The one thing I am most careful of is not stepping on the toes of their supervisor, or interfering with the way that they are leading their students. My role is purely as a support for the student, but in being there for them I hope that I am also helping their always overworked, often overburdened academic supervisor. By taking on some of the practical load in terms of project management, editing, and motivation, I am leaving what Nygaard (2017) calls the genre, collaboration, and quality themes of research for the formal supervisory team, while I help the student who is struggling with the process.
As Merilyn Childs (2017) argued in this blog not long ago, there is a growing need for “third generation supervision”, by people who are higher-education trained but not a part of the formal research supervision process. She recognises the growing need to invite collaboration and critical friendship from those, like me, who can hear the music and help others choreograph their own dance to it, but who have no desire to be a part of the final performance. I am curious about others’ experiences, both about the other third space professionals out there helping others, and about supervisors’ experiences of working with (or having their students work with) critical friends like me. Because, in the end, we all want the dance to be a success, even if it does sometimes mean coming perilously close to stepping on each other’s toes.
Dr Abigail Winter (AFHEA) is a transdisciplinary independent scholar, whose day job is working as the Information Coordinator in QUT’s Reporting and Analysis section. Her research interests vary broadly around the higher education sector, including organisational change management, journalism, early childhood student aspirations, student employability, research methods, and various aspects of teaching and learning.
Childs, Merilyn. (2017). Beyond the ‘training’ silver bullet. The Supervision Whisperers. https://thesupervisionwhisperers.wordpress.com/2017/10/17/feeling-stressed-tip-it-is-desserts-spelled-backwards/. Accessed 17 October 2017.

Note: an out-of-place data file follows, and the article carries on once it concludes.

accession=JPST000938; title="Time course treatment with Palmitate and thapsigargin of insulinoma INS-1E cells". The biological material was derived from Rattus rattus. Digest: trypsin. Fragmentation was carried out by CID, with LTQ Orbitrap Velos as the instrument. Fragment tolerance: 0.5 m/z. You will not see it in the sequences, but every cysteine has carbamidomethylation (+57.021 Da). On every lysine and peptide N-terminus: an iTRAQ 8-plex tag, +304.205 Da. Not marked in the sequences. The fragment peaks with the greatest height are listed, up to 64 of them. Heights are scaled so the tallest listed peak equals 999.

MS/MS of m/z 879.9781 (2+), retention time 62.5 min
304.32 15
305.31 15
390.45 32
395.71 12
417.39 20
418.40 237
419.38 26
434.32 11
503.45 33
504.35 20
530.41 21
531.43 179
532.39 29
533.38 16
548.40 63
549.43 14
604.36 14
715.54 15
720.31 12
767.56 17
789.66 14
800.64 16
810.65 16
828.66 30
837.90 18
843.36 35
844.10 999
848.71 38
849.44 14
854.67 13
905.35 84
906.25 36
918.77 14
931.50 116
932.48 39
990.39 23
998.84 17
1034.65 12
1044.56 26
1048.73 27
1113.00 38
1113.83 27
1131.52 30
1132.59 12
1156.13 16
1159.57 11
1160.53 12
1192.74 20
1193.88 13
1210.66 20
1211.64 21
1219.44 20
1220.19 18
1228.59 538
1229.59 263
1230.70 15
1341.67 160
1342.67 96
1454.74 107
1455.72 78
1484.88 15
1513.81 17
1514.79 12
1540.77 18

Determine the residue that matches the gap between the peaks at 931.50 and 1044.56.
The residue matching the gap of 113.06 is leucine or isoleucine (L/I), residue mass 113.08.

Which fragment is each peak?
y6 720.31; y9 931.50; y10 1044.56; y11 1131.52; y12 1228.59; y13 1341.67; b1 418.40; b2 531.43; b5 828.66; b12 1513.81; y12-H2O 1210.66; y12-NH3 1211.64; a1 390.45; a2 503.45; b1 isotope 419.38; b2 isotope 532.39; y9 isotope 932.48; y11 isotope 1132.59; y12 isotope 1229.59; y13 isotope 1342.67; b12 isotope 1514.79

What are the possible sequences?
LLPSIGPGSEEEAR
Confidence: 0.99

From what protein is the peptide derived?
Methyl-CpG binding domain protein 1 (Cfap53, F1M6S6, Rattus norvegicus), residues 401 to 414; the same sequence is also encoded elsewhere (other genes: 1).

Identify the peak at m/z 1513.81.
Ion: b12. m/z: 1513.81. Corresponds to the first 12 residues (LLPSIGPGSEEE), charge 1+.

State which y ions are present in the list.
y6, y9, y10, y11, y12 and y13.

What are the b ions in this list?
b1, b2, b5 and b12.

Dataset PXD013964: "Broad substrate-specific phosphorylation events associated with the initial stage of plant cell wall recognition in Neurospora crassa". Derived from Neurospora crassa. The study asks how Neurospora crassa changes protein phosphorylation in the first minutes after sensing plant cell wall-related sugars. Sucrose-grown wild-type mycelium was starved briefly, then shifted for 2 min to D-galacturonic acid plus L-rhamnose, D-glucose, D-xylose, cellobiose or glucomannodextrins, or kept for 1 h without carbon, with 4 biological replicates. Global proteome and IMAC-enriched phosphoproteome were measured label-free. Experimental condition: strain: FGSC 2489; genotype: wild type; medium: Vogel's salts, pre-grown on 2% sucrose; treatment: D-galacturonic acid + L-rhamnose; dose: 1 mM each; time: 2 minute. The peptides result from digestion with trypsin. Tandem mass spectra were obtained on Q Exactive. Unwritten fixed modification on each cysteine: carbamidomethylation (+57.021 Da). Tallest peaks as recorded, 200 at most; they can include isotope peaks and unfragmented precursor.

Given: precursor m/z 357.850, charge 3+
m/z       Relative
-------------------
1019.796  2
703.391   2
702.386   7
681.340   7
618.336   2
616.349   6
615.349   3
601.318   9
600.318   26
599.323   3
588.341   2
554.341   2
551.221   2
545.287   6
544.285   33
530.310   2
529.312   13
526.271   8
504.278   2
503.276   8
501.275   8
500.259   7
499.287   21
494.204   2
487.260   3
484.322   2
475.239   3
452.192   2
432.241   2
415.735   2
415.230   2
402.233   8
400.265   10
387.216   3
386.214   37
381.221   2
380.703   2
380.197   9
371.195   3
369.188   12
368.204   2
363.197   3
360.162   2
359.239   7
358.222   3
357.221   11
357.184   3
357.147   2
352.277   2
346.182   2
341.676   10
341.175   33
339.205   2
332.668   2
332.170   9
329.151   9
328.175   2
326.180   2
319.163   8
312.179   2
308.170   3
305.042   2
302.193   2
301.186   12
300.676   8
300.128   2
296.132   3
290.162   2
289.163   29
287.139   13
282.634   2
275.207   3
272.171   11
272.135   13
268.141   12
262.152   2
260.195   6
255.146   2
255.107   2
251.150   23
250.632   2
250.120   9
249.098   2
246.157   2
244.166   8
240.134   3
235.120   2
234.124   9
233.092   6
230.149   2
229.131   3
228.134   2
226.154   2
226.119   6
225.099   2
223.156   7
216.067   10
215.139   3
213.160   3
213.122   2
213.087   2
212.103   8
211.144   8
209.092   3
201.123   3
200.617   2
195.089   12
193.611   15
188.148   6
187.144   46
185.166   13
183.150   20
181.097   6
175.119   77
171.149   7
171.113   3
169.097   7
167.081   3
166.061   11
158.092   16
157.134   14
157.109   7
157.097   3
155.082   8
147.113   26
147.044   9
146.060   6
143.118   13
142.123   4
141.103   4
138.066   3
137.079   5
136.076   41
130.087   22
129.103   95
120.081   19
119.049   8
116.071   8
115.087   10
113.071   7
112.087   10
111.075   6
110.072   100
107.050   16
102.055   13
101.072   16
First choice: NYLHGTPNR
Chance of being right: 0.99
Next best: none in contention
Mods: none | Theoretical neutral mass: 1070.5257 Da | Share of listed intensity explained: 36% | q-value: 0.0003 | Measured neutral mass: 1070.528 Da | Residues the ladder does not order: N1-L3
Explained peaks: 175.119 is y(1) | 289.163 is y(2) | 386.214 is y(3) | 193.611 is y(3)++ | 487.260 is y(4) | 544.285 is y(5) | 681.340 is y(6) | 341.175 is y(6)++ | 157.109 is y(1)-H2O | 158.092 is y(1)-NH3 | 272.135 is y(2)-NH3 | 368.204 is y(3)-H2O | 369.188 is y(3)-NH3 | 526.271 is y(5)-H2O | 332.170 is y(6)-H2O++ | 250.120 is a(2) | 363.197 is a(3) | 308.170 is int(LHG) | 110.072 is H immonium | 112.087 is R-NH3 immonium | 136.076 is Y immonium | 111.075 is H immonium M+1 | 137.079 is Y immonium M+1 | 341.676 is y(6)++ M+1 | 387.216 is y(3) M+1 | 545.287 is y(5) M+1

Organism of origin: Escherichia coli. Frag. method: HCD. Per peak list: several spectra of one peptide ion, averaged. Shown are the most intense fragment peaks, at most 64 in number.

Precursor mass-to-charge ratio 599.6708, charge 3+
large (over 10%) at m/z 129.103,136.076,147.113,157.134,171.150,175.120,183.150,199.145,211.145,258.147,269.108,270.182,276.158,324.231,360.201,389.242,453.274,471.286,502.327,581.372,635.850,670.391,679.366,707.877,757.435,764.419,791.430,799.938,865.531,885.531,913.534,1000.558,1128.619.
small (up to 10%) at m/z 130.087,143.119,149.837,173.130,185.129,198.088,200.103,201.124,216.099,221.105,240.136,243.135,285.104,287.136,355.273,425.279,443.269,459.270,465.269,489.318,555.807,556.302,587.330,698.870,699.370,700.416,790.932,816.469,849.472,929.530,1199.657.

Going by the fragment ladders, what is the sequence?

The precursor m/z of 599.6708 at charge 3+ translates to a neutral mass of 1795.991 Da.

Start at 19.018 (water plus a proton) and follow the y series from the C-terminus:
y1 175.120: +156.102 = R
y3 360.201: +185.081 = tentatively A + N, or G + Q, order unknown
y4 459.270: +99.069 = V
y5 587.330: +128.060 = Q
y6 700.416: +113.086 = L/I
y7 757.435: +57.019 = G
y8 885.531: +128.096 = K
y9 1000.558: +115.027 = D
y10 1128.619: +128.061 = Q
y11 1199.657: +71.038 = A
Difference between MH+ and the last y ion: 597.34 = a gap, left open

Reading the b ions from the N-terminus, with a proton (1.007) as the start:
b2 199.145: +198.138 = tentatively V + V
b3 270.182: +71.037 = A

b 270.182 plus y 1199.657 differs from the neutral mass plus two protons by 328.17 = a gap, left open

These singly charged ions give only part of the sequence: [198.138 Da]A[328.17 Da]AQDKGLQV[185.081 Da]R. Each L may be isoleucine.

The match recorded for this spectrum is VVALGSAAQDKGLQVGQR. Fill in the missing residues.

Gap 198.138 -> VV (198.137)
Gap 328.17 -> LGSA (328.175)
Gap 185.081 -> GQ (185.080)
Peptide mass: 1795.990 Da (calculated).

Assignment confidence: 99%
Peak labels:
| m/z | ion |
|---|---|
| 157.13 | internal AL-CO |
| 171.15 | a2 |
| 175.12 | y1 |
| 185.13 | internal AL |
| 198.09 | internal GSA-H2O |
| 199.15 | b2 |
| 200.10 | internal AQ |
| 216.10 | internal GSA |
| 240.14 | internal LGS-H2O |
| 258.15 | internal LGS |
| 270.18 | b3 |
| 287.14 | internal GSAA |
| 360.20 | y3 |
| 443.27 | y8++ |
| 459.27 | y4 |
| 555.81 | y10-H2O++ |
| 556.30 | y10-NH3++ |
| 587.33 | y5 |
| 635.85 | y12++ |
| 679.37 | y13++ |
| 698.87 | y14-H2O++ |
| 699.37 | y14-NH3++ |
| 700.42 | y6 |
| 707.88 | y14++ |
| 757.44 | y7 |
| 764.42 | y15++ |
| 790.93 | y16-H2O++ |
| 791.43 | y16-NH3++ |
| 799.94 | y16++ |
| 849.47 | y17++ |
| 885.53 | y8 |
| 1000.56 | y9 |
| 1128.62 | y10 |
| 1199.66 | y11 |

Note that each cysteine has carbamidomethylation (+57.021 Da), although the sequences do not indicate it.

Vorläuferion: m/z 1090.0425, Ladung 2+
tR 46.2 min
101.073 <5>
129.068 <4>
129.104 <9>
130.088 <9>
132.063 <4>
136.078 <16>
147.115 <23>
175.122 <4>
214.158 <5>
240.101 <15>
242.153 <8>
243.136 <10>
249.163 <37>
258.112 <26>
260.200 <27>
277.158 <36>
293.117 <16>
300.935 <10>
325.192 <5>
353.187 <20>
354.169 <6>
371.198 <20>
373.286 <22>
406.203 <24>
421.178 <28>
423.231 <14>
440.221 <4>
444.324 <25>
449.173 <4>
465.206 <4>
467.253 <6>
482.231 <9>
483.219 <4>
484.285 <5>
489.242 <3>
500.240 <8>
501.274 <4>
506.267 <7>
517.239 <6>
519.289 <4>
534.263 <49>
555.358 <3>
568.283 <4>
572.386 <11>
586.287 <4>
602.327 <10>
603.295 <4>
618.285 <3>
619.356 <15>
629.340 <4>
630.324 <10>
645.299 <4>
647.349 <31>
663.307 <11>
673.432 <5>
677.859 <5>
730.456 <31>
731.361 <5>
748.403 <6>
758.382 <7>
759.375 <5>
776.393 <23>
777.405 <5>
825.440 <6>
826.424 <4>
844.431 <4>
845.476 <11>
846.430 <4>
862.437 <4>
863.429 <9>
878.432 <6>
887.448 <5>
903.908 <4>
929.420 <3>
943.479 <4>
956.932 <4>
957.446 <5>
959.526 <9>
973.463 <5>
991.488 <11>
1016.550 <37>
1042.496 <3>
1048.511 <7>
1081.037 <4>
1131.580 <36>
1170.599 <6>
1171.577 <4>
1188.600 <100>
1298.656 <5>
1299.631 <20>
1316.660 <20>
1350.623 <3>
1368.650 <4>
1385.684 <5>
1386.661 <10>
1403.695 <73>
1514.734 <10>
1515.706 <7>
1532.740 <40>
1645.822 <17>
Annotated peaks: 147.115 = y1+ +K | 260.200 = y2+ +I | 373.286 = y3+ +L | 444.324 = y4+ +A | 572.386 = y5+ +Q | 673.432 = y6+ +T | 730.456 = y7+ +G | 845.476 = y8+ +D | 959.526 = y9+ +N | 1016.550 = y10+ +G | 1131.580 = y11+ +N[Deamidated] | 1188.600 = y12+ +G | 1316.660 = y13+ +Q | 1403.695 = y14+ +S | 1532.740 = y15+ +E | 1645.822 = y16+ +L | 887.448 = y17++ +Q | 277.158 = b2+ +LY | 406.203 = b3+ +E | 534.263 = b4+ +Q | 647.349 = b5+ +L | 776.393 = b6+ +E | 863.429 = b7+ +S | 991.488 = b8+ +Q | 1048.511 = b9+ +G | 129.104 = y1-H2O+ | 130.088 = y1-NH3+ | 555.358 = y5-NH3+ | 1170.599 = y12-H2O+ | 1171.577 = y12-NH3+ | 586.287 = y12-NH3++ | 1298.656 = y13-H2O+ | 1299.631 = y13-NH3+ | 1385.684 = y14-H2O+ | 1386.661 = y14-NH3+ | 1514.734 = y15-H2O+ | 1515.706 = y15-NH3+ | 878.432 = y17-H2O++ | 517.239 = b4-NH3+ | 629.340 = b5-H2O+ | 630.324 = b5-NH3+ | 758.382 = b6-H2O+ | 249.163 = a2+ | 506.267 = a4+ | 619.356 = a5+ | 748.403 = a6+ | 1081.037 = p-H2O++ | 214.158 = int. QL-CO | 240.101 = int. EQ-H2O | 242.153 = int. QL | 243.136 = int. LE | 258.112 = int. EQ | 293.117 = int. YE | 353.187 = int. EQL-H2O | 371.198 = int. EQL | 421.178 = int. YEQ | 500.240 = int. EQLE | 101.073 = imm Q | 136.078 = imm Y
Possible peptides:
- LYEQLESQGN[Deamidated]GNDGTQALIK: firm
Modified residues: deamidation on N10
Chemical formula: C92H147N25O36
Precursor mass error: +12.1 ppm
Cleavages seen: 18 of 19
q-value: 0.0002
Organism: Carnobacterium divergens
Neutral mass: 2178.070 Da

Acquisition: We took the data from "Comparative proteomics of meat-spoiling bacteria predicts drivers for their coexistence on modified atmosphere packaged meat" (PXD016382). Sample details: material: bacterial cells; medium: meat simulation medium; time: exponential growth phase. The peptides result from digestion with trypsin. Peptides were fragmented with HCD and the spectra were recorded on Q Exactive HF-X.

Nygaard, Lynn P. (2017). Publishing and perishing: an academic literacies framework for investigating research productivity. Studies in Higher Education, 42(3), 519-532.
Benmore, Anne. (2016). Boundary management in doctoral supervision: how supervisors negotiate roles and tole transitions throughout the supervisory journey. Studies in Higher Education, 41(7), 1251-1264.
Wisker, Gina & Gillian Robinson. (2012). Picking up the pieces: supervisors and doctoral “orphans”. International Journal for Researcher Development, 3(2), 139-153.
Wisker, Gina & Gillian Robinson. (2013). Doctoral orphans: nurturing and supporting the success of postgraduates who have lost their supervisors. Higher Education Research & Development, 32(2), 300-313.
Costa, Arthur L. & Bena Kallick. (1993). Through the lens of a critical friend. Educational Leadership, 51(2), 49-51.
Swaffield, Sue. (2004). Critical friends: supporting leadership, improving learning. Improving Schools, 7(3), 267-278.
Swaffield, Sue. (2007). Light touch critical friendship. Improving Schools, 10(3), 205-219.
Williams, Jan K. & Reese H. Todd. (2016). Debriefing the interpretive researcher: Spider sniffing with a critical friend. The Qualitative Report, 21(12), 2161-2175.
*The image is from Unsplash, a neon green sign saying “Dance” by Georgia de Lotz.